May 26, 2011
True and Immutable Natures in Descartes's Ontological Argument
In the Fifth Meditation, Descartes argues that "from the fact that I cannot think of God except as existing, it follows that existence is inseparable from God, and hence that he really exists" (CSM 2:46). Caterus famously replied with the 'existing lion' objection (parallel to Gaunilo's 'Lost Island'): we can't think of anything as an existing lion without thinking of it as existing, so the existing lion must exist (CSM 2:72). In fact, Caterus didn't need to add 'existing' at all: existence is a necessary condition for the exemplification of any property whatsoever. Nothing can be red, blue, five feet...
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May 20, 2011
PDFs From Early English Books Online
Early English Books Online (EEBO) has a truly impressive collection of early modern texts. Basically everything imaginable is there. It's a subscription service, but every university I've been at has had a campus-wide subscription. Unfortunately, when you go to view a text, they just give you an HTML page with a JPEG image of one page at a time. This makes it almost unusable. I just discovered today that it is possible to download PDFs of entire books, or selected chapters, from EEBO. I'm not sure how long this feature has been around. Anyway, here is what you have to...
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May 16, 2011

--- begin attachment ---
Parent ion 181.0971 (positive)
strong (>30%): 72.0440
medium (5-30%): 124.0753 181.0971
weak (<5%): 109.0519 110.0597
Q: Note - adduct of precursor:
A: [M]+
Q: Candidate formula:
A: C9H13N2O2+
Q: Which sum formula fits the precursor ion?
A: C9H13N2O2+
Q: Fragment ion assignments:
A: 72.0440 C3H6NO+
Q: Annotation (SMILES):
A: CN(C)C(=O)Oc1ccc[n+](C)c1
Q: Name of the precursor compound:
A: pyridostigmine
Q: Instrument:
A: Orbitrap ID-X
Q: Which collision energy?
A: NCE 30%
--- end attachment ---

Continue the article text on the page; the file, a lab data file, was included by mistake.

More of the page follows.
Quote of the Day: Polkinghorne on the Creation Story
The Bible is often rightly said not to be a book but a library. It contains a great variety of different kinds of writing: poetry and prose, history and story, letters, laws, and so on. Very great mistakes can be made, and much disrespect shown to Scripture, if a reader carelessly confuses one genre with another. Those who attempt to read Genesis 1 and 2 as if these chapters were divinely dictated scientific texts, kindly provided by God to save us the trouble of attempting to read the book of nature for ourselves, are committing just such an act of...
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May 9, 2011
Berkeley and Stillingfleet
I'm increasingly convinced that the debate between Locke and Stillingfleet is important background to Berkeley. Berkeley, like Stillingfleet, thinks that Locke's philosophy leads to 'Socinian scruples' (PHK 95). Furthermore, even in the early works, Berkeley seems to be attacking the 'free-thinkers' (DHP, Pref.), but the only writer he quotes is Locke. This was the behavior Locke complained about in Stillingfleet. Stillingfleet was attacking 'the gentlemen of the new way of reasoning', who, according to Stillingfleet, denied the Trinity (the main target was John Toland), but only Locke is ever quoted. In addition to the fact that the Locke-Stillingfleet correspondence was...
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